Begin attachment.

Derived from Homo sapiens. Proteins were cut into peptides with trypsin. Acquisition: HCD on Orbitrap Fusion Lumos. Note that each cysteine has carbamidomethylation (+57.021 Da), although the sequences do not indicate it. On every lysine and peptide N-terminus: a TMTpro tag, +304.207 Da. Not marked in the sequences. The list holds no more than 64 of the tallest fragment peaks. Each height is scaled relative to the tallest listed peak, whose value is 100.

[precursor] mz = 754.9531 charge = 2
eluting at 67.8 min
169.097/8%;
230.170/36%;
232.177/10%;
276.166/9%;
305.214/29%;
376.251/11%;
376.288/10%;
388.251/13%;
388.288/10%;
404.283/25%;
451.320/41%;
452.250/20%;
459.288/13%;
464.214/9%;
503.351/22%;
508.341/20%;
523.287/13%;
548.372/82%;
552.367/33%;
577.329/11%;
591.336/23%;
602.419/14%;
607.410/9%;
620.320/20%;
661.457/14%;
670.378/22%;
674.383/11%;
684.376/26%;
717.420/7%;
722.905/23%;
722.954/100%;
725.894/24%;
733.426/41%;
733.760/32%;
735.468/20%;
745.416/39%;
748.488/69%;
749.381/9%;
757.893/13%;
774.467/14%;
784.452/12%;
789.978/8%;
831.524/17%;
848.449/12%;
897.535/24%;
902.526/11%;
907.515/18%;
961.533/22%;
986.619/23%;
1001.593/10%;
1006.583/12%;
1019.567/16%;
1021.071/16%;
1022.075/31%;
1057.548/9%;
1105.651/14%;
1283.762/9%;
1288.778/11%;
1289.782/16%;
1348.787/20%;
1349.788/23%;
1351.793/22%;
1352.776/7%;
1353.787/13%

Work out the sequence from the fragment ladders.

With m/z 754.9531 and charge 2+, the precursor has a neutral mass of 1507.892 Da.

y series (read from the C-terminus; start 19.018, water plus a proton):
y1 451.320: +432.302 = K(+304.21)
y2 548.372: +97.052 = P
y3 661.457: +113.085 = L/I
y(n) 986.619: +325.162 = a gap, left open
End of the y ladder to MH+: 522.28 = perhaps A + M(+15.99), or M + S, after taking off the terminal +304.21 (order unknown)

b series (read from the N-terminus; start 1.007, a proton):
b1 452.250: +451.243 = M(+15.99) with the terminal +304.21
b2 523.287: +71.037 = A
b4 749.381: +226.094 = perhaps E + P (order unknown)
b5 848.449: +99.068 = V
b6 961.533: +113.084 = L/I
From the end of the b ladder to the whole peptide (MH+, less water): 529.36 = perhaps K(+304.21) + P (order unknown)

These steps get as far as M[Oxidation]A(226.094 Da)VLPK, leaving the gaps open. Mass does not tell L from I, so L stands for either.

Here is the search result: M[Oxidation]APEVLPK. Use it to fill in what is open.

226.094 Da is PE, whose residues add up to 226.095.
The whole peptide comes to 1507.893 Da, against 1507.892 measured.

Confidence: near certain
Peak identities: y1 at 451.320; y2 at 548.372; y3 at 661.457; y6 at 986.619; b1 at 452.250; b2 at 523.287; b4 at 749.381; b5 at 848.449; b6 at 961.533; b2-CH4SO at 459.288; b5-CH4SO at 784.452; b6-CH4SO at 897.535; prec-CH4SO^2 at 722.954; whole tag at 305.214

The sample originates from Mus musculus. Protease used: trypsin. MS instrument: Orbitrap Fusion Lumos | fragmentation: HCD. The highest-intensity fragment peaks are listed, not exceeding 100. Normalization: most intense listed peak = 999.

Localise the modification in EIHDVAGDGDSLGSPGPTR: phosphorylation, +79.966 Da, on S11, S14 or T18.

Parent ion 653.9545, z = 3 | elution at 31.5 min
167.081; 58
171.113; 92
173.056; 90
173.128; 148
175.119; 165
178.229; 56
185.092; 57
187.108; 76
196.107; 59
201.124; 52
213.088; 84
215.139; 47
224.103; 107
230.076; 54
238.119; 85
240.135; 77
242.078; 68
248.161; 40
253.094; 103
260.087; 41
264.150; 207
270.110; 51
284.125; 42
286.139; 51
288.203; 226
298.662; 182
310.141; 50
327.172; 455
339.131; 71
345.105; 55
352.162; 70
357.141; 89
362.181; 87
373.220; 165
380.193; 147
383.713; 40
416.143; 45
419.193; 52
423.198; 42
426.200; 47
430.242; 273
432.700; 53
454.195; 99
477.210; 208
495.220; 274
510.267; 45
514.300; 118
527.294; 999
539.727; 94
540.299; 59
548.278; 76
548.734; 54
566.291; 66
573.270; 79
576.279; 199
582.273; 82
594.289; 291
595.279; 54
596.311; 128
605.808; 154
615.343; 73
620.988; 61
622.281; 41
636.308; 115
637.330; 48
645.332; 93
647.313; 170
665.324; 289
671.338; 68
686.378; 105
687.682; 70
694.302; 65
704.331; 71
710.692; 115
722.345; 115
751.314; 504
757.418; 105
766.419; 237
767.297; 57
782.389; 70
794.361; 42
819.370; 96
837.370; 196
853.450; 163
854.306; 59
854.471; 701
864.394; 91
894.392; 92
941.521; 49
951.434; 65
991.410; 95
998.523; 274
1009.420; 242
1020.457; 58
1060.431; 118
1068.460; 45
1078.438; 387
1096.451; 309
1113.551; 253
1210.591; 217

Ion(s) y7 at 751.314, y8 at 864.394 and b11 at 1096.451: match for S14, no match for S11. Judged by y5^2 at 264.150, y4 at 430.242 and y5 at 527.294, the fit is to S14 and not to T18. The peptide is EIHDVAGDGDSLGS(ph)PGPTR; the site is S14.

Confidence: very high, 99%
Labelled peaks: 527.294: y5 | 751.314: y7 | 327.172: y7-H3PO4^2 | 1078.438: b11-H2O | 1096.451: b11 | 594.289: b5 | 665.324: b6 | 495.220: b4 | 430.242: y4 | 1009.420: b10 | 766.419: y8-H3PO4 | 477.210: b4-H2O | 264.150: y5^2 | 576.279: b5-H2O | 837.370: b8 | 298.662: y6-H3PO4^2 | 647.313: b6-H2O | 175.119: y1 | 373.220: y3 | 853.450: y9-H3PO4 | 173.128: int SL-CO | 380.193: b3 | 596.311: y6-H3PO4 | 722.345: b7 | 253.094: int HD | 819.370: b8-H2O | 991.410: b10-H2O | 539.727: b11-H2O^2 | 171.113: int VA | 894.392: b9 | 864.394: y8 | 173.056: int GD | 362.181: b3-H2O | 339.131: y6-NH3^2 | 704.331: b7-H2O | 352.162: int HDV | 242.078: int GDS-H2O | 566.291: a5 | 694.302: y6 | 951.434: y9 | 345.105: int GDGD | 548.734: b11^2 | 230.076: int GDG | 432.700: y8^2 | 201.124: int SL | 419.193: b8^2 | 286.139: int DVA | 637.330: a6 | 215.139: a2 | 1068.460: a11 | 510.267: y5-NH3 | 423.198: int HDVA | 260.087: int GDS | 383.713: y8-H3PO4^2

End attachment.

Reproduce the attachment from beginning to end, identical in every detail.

Derived from Homo sapiens. Proteins were cut into peptides with trypsin. Acquisition: HCD on Orbitrap Fusion Lumos. Note that each cysteine has carbamidomethylation (+57.021 Da), although the sequences do not indicate it. On every lysine and peptide N-terminus: a TMTpro tag, +304.207 Da. Not marked in the sequences. The list holds no more than 64 of the tallest fragment peaks. Each height is scaled relative to the tallest listed peak, whose value is 100.

[precursor] mz = 754.9531 charge = 2
eluting at 67.8 min
169.097/8%;
230.170/36%;
232.177/10%;
276.166/9%;
305.214/29%;
376.251/11%;
376.288/10%;
388.251/13%;
388.288/10%;
404.283/25%;
451.320/41%;
452.250/20%;
459.288/13%;
464.214/9%;
503.351/22%;
508.341/20%;
523.287/13%;
548.372/82%;
552.367/33%;
577.329/11%;
591.336/23%;
602.419/14%;
607.410/9%;
620.320/20%;
661.457/14%;
670.378/22%;
674.383/11%;
684.376/26%;
717.420/7%;
722.905/23%;
722.954/100%;
725.894/24%;
733.426/41%;
733.760/32%;
735.468/20%;
745.416/39%;
748.488/69%;
749.381/9%;
757.893/13%;
774.467/14%;
784.452/12%;
789.978/8%;
831.524/17%;
848.449/12%;
897.535/24%;
902.526/11%;
907.515/18%;
961.533/22%;
986.619/23%;
1001.593/10%;
1006.583/12%;
1019.567/16%;
1021.071/16%;
1022.075/31%;
1057.548/9%;
1105.651/14%;
1283.762/9%;
1288.778/11%;
1289.782/16%;
1348.787/20%;
1349.788/23%;
1351.793/22%;
1352.776/7%;
1353.787/13%

Work out the sequence from the fragment ladders.

With m/z 754.9531 and charge 2+, the precursor has a neutral mass of 1507.892 Da.

y series (read from the C-terminus; start 19.018, water plus a proton):
y1 451.320: +432.302 = K(+304.21)
y2 548.372: +97.052 = P
y3 661.457: +113.085 = L/I
y(n) 986.619: +325.162 = a gap, left open
End of the y ladder to MH+: 522.28 = perhaps A + M(+15.99), or M + S, after taking off the terminal +304.21 (order unknown)

b series (read from the N-terminus; start 1.007, a proton):
b1 452.250: +451.243 = M(+15.99) with the terminal +304.21
b2 523.287: +71.037 = A
b4 749.381: +226.094 = perhaps E + P (order unknown)
b5 848.449: +99.068 = V
b6 961.533: +113.084 = L/I
From the end of the b ladder to the whole peptide (MH+, less water): 529.36 = perhaps K(+304.21) + P (order unknown)

These steps get as far as M[Oxidation]A(226.094 Da)VLPK, leaving the gaps open. Mass does not tell L from I, so L stands for either.

Here is the search result: M[Oxidation]APEVLPK. Use it to fill in what is open.

226.094 Da is PE, whose residues add up to 226.095.
The whole peptide comes to 1507.893 Da, against 1507.892 measured.

Confidence: near certain
Peak identities: y1 at 451.320; y2 at 548.372; y3 at 661.457; y6 at 986.619; b1 at 452.250; b2 at 523.287; b4 at 749.381; b5 at 848.449; b6 at 961.533; b2-CH4SO at 459.288; b5-CH4SO at 784.452; b6-CH4SO at 897.535; prec-CH4SO^2 at 722.954; whole tag at 305.214

The sample originates from Mus musculus. Protease used: trypsin. MS instrument: Orbitrap Fusion Lumos | fragmentation: HCD. The highest-intensity fragment peaks are listed, not exceeding 100. Normalization: most intense listed peak = 999.

Localise the modification in EIHDVAGDGDSLGSPGPTR: phosphorylation, +79.966 Da, on S11, S14 or T18.

Parent ion 653.9545, z = 3 | elution at 31.5 min
167.081; 58
171.113; 92
173.056; 90
173.128; 148
175.119; 165
178.229; 56
185.092; 57
187.108; 76
196.107; 59
201.124; 52
213.088; 84
215.139; 47
224.103; 107
230.076; 54
238.119; 85
240.135; 77
242.078; 68
248.161; 40
253.094; 103
260.087; 41
264.150; 207
270.110; 51
284.125; 42
286.139; 51
288.203; 226
298.662; 182
310.141; 50
327.172; 455
339.131; 71
345.105; 55
352.162; 70
357.141; 89
362.181; 87
373.220; 165
380.193; 147
383.713; 40
416.143; 45
419.193; 52
423.198; 42
426.200; 47
430.242; 273
432.700; 53
454.195; 99
477.210; 208
495.220; 274
510.267; 45
514.300; 118
527.294; 999
539.727; 94
540.299; 59
548.278; 76
548.734; 54
566.291; 66
573.270; 79
576.279; 199
582.273; 82
594.289; 291
595.279; 54
596.311; 128
605.808; 154
615.343; 73
620.988; 61
622.281; 41
636.308; 115
637.330; 48
645.332; 93
647.313; 170
665.324; 289
671.338; 68
686.378; 105
687.682; 70
694.302; 65
704.331; 71
710.692; 115
722.345; 115
751.314; 504
757.418; 105
766.419; 237
767.297; 57
782.389; 70
794.361; 42
819.370; 96
837.370; 196
853.450; 163
854.306; 59
854.471; 701
864.394; 91
894.392; 92
941.521; 49
951.434; 65
991.410; 95
998.523; 274
1009.420; 242
1020.457; 58
1060.431; 118
1068.460; 45
1078.438; 387
1096.451; 309
1113.551; 253
1210.591; 217

Ion(s) y7 at 751.314, y8 at 864.394 and b11 at 1096.451: match for S14, no match for S11. Judged by y5^2 at 264.150, y4 at 430.242 and y5 at 527.294, the fit is to S14 and not to T18. The peptide is EIHDVAGDGDSLGS(ph)PGPTR; the site is S14.

Confidence: very high, 99%
Labelled peaks: 527.294: y5 | 751.314: y7 | 327.172: y7-H3PO4^2 | 1078.438: b11-H2O | 1096.451: b11 | 594.289: b5 | 665.324: b6 | 495.220: b4 | 430.242: y4 | 1009.420: b10 | 766.419: y8-H3PO4 | 477.210: b4-H2O | 264.150: y5^2 | 576.279: b5-H2O | 837.370: b8 | 298.662: y6-H3PO4^2 | 647.313: b6-H2O | 175.119: y1 | 373.220: y3 | 853.450: y9-H3PO4 | 173.128: int SL-CO | 380.193: b3 | 596.311: y6-H3PO4 | 722.345: b7 | 253.094: int HD | 819.370: b8-H2O | 991.410: b10-H2O | 539.727: b11-H2O^2 | 171.113: int VA | 894.392: b9 | 864.394: y8 | 173.056: int GD | 362.181: b3-H2O | 339.131: y6-NH3^2 | 704.331: b7-H2O | 352.162: int HDV | 242.078: int GDS-H2O | 566.291: a5 | 694.302: y6 | 951.434: y9 | 345.105: int GDGD | 548.734: b11^2 | 230.076: int GDG | 432.700: y8^2 | 201.124: int SL | 419.193: b8^2 | 286.139: int DVA | 637.330: a6 | 215.139: a2 | 1068.460: a11 | 510.267: y5-NH3 | 423.198: int HDVA | 260.087: int GDS | 383.713: y8-H3PO4^2